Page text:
Gloriously short hike this day. Our destination was a mere 5 or 6 miles away at a Lutheran Church Camp. The church camp welcomes anyone passing through to stay over or just stop for a brief rest at their AT-style shelter. Inside the shelter are two plastic boxes with journals inside for people to leave a note about their travels, who they are. We spent a good hour or more reading some of the entries. Also inside were some energy bars, a Bible, a couple business cards, and other odds and ends people would leave behind for others who may need them.
But more about the hike. We started at noon, knowing it would be a short day. Lots of gentle slopes and grassy ridge tops until we got to the infamous Indian Hill. I heard this thing was a monster, and it was–a gravel road so steep the crews have a hard time keeping gravel on it. Before our hike I thought I would be relieved we were going down it instead of up, but I discovered by the end of our trip that going down is just as hard if not more difficult than climbing. Murder on the knees! Still, I have to say Scarce O’ Fat and that heinous, neverending climb earlier in the week had this beat. I wonder why no one warned us about that section? On the way to Fox Den we saw 2 snakes. It’s a wonder I happened to be looking down to see them (how many snakes did I barely miss when I wasn’t looking down?). I’m pretty convinced one was a timber rattler, but I’m pretty sure that’s probably what everyone says when they encounter a snake with even remotely similar markings. Still we waited patiently until it slithered away. And when it decided we weren’t a threat, it slowly made it’s way off the trail, gently parting a sea of leaves and grass as it went.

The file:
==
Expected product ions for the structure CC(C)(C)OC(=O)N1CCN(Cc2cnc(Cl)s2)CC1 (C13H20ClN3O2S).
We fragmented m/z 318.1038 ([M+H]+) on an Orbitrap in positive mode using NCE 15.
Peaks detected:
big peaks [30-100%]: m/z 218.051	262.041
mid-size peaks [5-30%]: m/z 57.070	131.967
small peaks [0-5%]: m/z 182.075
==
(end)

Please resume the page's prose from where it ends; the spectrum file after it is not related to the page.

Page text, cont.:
We crossed railroad tracks and spent a brief time on busy Highway 45 before we reached a peaceful country road that meandered through the woods and opened out into a sun-drenched meadow. We reached another of Dave’s water stashes at Carmel Ridge Rd. It was a perfect place to stop and quench hunger and thirst on a soft cushion of pine needles. Our food rations were running low, so every bite was cherished. After lunch, I left Dave a love note and we hiked the last 1.7 miles to Fox Den. One last series of hard ascent-descent. Then, we gradually followed the contours of the slope up to the ridge top. We soaked in this spot for the rest of the afternoon–peacefully, hungrily, passionately.
We sat outside our tent for long, lazy stretches of unknown time. We watched titmice fly in close, trying to pick nesting material out of our well-used (actually pretty gross) dish towels we had hung from tree branches. We took lots of deep breaths and drank in the bliss of being alone together.